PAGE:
These activities include IEDRO providing program management and data rescue experts (either IEDRO employees, volunteers, or consultants) to visit the participating countries. IEDRO also provides equipment (PCs, DVD burners, digital cameras, copy stands), software and training to rescue and digitize these found data. IEDRO will also provide on-site training in data and data rescue fields as well as sponsoring foreign data archivists to visit NCDC for training and collaboration. IEDRO will offer opportunities for applied research in the development of computer-based digitization programs facilitating the laborious manual keying of data to be digitized. While the majority of observations reside at the national meteorological services, occasionally meteorological observations are found in church archives, museums, private homes, military sites, etc. All are needed for the world data base and all are at risk.
The number of historic hydrometeorological observations alone currently at risk numbers in the hundreds of millions some dating back to the 1500s.
These activities will take place throughout the year in dozens of developing countries. The average time period from seeking permission from the data owner organization to the time the first observation is rescued by being copied onto a more robust media is about seven months. An additional 12 to 18 months are required before the first of the rescued observations are digitized due to the thousands of observation formats and languages used. The entire length of the process in a participating country varies according to the number of observations that are in need of rescue and digitization, their locations and their condition. The project/program planning, management and logistics will occur at IEDRO Headquarters in Deale, Maryland and the software development and programming and digitization will take place initially in the United States (most likely Maryland, and Virginia and eventually within several of the more progressive developing countries.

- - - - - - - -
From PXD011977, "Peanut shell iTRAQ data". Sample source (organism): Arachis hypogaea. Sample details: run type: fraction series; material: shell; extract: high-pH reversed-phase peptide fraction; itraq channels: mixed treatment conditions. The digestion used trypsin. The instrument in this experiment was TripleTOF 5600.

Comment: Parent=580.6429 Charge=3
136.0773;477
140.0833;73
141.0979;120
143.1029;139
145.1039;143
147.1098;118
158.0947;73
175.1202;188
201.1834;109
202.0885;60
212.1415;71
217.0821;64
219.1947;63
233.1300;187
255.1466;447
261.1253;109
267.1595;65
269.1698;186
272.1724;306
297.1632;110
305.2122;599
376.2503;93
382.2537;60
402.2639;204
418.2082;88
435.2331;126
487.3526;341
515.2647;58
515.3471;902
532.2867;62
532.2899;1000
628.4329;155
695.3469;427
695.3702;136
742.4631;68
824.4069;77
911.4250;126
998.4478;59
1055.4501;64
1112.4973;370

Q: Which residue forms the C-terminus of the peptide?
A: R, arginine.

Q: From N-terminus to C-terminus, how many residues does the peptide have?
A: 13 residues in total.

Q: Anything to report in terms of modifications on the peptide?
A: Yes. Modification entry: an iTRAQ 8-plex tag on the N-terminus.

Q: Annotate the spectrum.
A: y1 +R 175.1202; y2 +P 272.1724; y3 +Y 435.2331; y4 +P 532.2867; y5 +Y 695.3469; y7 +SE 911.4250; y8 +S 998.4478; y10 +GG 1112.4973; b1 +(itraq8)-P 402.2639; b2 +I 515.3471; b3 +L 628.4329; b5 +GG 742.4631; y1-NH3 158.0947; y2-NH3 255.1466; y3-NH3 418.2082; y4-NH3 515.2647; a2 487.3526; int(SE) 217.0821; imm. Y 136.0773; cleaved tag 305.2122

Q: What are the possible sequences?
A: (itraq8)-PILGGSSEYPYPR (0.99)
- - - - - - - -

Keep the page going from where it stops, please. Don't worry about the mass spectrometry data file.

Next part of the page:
These activities entirely support scientific research and operations in the fields of meteorology, hydrology, climatology with direct and indirect support to the fields of agriculture, disease control, rural development, transportation, construction, disaster preparedness and especially climate change and global warming throughout the world.
One hundred percent of IEDRO's activities are focused on data location, rescue and digitization and the associated training.
Funding will primarily be through private individuals and charitable foundations with an interest in supporting environmental research and operations as well as those supporting sustainable development in developing countries, disease and disaster mitigation and reduction. Additional support may be through existing federal government agencies and through private contributions by individuals. For a tax deductable donation of $10, IEDRO will send you their latest DVD entitled, ".
For a $10.00 donation, IEDRO will send you a copy of the DVD entitled, "Data Rescue before It’s Too Late!" which explains the importance of DR&D to the national meteorological services of the world and to humanity.